"I think this is one of the silver linings of 2020 … in this hard year we've been through — reimagining what our two downtowns can look like," Fine said shortly before the 6-1 vote.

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Car-free zones on University, California avenues will stay through Memorial Day

City Council to extend street closures until May 31, explore zoning changes to address growing vacancies

by / Palo Alto Weekly

Uploaded: Tue, Nov 10, 2020, 1:18 am

By just about any measure, it's been a grim year for Palo Alto's retail community, with businesses all over the city losing money, reducing hours and closing up shop altogether.

City staff have identified at least 50 sites that, until recently, have been occupied by popular establishments such as Chipotle on El Camino Real, Lemonade, Tam Tam, Antonio's Nut House and Dan Gordon's, but that now stand empty. At Town & Country Village, long one of the city's most vibrant shopping areas, the vacancy rate has climbed from about 6% to more than 20% during the pandemic, according to Jim Ellis, whose company Ellis Partners owns the center.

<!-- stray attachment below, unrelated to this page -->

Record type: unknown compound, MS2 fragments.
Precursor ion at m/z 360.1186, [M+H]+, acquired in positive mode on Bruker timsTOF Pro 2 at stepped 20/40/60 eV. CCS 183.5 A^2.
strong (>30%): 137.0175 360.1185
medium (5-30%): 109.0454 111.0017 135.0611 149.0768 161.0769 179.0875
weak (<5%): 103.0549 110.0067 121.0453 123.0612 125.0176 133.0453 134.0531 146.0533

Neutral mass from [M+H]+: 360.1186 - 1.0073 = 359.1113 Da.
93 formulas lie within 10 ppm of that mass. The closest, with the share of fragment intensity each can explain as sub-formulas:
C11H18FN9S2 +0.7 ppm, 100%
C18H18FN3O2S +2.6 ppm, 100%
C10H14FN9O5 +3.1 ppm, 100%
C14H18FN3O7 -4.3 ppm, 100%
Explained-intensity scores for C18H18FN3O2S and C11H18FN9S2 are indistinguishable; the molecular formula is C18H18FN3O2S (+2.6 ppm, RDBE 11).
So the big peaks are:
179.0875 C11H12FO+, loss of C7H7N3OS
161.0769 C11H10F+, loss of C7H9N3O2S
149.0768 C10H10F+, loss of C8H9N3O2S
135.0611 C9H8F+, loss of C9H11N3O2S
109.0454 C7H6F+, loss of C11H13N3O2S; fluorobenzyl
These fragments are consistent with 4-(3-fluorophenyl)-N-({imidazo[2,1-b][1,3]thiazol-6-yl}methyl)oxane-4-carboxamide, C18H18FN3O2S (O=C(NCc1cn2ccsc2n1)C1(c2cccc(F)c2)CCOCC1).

The City Council acknowledged the deep challenges facing the retail sector on Monday night, as it debated and agreed on several measures to help businesses stay afloat during the economic slump. During a wide-ranging discussion, council members voted to keep California and University avenues closed to traffic until May 31 and generally supported the idea of hiring a consultant who specializes in economic development to help guide the city's retail strategy.